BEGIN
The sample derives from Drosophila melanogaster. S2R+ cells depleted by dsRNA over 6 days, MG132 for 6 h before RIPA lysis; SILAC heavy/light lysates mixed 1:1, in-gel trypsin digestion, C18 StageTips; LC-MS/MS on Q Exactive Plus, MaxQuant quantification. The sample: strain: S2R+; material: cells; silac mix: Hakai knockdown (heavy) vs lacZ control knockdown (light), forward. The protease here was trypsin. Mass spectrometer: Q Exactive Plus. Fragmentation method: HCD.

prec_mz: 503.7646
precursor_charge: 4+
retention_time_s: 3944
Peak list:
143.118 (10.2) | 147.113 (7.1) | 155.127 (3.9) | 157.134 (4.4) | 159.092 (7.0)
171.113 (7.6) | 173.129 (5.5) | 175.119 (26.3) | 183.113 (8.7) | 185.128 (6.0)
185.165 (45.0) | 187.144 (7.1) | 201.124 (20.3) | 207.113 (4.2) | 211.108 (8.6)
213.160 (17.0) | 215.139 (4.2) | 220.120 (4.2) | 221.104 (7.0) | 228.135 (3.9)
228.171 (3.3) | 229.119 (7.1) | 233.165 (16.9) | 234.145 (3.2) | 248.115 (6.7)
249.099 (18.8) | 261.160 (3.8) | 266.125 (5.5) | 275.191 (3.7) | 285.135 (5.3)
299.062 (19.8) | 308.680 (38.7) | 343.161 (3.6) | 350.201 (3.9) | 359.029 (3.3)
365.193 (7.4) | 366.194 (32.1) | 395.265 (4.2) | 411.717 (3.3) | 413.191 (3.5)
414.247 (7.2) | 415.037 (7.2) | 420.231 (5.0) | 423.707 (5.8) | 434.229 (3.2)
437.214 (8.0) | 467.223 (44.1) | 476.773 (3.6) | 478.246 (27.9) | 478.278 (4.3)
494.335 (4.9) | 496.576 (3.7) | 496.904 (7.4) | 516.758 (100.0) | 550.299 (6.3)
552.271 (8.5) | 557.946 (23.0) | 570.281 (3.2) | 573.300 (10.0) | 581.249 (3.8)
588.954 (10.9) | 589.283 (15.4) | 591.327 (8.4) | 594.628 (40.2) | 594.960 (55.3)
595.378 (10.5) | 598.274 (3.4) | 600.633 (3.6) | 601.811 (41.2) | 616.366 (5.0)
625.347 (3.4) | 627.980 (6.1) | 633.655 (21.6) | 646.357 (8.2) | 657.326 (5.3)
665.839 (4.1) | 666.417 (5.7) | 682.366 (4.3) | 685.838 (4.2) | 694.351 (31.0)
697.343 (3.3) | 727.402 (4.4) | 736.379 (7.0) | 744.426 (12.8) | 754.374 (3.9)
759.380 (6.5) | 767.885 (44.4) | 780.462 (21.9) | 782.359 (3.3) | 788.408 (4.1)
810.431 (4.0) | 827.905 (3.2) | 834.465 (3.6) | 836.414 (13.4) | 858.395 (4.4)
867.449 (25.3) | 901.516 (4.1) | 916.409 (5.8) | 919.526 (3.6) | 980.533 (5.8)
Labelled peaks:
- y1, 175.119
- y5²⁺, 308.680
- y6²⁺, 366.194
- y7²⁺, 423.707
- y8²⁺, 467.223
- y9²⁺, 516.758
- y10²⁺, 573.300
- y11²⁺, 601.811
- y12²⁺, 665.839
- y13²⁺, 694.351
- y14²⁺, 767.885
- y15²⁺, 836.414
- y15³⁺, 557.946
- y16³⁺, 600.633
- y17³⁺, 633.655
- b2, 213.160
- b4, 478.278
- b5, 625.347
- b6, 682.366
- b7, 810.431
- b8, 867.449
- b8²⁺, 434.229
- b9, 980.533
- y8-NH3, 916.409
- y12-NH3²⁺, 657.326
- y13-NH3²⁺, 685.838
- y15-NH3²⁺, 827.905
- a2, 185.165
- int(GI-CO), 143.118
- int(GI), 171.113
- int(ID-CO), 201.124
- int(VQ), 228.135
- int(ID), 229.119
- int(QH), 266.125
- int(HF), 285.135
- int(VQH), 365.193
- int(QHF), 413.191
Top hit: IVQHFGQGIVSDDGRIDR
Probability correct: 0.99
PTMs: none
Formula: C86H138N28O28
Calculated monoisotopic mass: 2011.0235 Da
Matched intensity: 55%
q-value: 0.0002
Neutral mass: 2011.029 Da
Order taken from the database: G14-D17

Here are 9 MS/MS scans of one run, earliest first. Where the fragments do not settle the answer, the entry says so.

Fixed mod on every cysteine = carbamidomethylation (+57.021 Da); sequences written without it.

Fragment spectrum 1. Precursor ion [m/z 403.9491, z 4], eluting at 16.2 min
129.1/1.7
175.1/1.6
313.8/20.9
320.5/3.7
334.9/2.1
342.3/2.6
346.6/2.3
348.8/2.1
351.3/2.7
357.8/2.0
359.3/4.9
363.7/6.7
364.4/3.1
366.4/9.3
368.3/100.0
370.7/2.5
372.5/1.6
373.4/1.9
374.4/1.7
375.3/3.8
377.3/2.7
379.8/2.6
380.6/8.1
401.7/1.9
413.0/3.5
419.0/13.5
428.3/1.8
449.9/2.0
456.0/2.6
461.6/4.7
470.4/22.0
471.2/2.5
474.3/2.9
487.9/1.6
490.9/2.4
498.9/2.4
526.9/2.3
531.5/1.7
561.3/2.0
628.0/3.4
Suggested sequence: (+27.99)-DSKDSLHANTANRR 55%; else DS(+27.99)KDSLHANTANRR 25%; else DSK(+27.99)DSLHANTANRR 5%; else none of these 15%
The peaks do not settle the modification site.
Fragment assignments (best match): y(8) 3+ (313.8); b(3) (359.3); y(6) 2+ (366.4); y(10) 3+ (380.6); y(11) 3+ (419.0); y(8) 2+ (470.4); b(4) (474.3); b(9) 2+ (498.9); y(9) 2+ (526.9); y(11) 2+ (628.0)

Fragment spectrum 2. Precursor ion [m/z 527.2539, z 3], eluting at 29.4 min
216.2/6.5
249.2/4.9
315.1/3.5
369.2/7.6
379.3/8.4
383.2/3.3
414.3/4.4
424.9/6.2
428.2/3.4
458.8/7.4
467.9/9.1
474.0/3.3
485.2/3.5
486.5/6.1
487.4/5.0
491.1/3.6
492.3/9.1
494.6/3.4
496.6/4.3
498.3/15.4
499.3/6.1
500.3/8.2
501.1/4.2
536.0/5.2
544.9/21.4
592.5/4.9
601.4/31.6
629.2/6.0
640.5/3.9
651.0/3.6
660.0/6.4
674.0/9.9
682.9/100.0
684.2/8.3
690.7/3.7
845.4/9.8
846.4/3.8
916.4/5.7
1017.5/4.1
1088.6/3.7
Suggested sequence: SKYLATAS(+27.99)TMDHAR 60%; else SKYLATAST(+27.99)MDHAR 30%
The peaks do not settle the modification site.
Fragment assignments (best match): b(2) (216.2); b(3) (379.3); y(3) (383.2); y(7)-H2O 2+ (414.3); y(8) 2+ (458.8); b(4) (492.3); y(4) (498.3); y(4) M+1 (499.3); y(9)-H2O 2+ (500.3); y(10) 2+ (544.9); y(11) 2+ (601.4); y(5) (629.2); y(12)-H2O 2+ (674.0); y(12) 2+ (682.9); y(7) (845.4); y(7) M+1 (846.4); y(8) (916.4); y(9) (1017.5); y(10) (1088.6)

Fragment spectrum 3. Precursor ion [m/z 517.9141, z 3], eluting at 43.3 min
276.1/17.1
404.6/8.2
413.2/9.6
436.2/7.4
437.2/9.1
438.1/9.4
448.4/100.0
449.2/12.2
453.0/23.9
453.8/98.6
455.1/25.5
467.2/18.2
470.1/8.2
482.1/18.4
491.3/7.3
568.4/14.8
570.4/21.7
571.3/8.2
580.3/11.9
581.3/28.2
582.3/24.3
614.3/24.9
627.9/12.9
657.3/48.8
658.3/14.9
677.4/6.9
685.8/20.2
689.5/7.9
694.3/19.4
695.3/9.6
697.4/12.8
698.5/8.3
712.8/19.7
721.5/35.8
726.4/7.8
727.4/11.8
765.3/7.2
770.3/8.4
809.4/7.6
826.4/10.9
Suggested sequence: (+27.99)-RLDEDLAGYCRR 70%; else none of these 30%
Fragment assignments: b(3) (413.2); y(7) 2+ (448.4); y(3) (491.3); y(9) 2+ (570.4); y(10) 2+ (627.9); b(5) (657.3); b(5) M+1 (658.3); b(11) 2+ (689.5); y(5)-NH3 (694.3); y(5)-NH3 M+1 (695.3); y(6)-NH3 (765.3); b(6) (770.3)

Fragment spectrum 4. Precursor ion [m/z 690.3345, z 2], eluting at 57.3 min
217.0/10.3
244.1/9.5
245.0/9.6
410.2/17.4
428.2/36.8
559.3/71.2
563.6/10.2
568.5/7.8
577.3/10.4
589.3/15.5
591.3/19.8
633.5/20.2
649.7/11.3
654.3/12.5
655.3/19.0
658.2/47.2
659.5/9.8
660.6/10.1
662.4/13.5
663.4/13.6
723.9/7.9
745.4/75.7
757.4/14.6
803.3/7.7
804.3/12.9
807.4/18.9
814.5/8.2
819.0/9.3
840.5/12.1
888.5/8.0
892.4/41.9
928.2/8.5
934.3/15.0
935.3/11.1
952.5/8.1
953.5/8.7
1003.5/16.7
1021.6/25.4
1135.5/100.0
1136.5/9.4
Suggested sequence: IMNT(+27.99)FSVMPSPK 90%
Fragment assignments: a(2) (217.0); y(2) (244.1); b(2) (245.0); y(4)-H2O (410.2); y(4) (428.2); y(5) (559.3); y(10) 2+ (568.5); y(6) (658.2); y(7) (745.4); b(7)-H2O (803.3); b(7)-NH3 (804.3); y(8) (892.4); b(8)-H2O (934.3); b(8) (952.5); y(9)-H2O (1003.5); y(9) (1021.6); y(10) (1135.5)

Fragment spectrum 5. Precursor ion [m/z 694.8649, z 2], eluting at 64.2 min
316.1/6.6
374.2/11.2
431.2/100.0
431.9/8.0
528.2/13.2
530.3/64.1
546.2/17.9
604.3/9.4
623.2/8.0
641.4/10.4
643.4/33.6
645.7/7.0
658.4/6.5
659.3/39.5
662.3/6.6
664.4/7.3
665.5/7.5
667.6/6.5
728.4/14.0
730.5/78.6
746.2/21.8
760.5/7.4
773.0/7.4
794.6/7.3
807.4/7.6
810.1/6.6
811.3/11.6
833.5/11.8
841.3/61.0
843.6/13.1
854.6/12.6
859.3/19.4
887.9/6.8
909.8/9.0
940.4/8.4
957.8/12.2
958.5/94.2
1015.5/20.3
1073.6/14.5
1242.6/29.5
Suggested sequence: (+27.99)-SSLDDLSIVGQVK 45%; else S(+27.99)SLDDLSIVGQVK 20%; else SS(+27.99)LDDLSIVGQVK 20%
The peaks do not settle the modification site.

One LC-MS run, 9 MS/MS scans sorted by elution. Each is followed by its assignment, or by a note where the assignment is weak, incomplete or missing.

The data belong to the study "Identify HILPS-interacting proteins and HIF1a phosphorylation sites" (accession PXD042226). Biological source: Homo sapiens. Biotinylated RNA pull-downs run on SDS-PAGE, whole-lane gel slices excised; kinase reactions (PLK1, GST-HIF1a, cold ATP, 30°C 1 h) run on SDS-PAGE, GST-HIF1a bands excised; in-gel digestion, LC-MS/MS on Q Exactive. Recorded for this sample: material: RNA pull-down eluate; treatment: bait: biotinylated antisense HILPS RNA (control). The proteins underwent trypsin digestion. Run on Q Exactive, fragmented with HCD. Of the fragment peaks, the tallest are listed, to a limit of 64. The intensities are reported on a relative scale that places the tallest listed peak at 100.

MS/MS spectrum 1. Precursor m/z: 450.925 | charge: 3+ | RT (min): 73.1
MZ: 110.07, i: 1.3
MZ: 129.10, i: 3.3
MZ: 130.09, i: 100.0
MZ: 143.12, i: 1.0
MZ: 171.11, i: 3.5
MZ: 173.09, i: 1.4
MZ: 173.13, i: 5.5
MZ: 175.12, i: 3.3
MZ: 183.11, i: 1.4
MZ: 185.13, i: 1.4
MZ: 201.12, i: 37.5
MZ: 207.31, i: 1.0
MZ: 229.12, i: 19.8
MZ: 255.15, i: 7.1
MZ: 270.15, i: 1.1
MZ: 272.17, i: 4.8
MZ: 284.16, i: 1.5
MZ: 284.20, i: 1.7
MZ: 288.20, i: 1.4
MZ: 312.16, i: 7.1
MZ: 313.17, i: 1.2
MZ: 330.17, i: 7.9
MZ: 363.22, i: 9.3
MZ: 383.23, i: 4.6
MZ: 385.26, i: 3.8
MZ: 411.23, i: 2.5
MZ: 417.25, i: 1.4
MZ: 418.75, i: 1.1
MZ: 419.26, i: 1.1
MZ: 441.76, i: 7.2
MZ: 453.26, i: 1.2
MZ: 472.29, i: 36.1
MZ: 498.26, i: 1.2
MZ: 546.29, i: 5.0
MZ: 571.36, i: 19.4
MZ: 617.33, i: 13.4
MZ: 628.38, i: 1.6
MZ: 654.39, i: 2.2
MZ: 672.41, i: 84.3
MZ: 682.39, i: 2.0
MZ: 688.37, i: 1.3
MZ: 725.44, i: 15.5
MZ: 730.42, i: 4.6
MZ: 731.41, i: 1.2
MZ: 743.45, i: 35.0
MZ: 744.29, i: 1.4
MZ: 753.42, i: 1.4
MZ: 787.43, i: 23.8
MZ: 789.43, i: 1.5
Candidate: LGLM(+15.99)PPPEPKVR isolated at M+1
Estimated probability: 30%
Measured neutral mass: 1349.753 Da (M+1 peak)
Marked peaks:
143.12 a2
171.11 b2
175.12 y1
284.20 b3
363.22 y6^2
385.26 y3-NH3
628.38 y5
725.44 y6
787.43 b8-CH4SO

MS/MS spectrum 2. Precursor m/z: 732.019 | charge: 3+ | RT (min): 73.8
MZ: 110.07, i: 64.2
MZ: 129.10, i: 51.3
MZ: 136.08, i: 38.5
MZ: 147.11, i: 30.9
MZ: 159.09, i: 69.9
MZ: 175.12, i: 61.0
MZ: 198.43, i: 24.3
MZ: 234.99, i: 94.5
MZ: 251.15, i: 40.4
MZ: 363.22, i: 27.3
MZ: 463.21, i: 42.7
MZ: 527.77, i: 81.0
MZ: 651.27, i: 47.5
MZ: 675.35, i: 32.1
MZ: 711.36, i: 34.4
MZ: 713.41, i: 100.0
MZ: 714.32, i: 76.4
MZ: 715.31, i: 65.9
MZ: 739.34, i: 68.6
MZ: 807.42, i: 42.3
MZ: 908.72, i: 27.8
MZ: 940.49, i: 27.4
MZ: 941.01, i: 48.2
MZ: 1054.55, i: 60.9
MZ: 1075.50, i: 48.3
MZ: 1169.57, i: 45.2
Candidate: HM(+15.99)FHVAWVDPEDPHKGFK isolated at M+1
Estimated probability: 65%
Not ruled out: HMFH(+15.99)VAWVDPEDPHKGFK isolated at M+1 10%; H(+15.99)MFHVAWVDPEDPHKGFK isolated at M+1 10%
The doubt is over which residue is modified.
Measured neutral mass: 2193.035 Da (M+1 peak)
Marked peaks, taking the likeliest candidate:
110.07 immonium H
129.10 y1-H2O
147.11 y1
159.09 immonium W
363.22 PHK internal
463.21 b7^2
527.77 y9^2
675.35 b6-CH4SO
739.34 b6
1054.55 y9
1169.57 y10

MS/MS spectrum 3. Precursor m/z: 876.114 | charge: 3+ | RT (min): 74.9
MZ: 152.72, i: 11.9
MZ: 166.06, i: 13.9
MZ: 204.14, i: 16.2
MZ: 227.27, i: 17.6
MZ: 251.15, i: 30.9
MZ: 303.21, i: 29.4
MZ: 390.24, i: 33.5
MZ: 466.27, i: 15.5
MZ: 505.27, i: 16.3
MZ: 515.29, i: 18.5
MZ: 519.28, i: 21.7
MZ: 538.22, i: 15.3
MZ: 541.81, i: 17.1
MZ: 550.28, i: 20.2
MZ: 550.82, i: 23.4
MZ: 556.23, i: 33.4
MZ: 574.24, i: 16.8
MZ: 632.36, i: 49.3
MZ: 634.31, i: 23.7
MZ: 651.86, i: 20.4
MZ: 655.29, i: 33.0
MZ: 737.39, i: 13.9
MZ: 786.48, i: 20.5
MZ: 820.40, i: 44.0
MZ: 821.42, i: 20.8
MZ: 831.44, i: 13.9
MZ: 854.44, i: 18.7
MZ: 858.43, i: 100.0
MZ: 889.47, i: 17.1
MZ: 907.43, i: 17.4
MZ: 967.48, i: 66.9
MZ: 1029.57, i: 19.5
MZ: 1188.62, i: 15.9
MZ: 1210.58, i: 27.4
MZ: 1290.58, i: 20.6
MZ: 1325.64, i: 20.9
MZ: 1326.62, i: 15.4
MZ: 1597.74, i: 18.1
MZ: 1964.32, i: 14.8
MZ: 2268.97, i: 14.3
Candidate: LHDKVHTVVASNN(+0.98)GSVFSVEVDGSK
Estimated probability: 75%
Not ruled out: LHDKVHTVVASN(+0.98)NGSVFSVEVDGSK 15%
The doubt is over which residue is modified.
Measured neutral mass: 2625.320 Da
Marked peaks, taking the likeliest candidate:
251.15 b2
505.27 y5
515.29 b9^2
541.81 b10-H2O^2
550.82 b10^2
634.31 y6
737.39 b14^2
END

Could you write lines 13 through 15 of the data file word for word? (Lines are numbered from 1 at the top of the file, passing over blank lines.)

365.193 (7.4) | 366.194 (32.1) | 395.265 (4.2) | 411.717 (3.3) | 413.191 (3.5)
414.247 (7.2) | 415.037 (7.2) | 420.231 (5.0) | 423.707 (5.8) | 434.229 (3.2)
437.214 (8.0) | 467.223 (44.1) | 476.773 (3.6) | 478.246 (27.9) | 478.278 (4.3)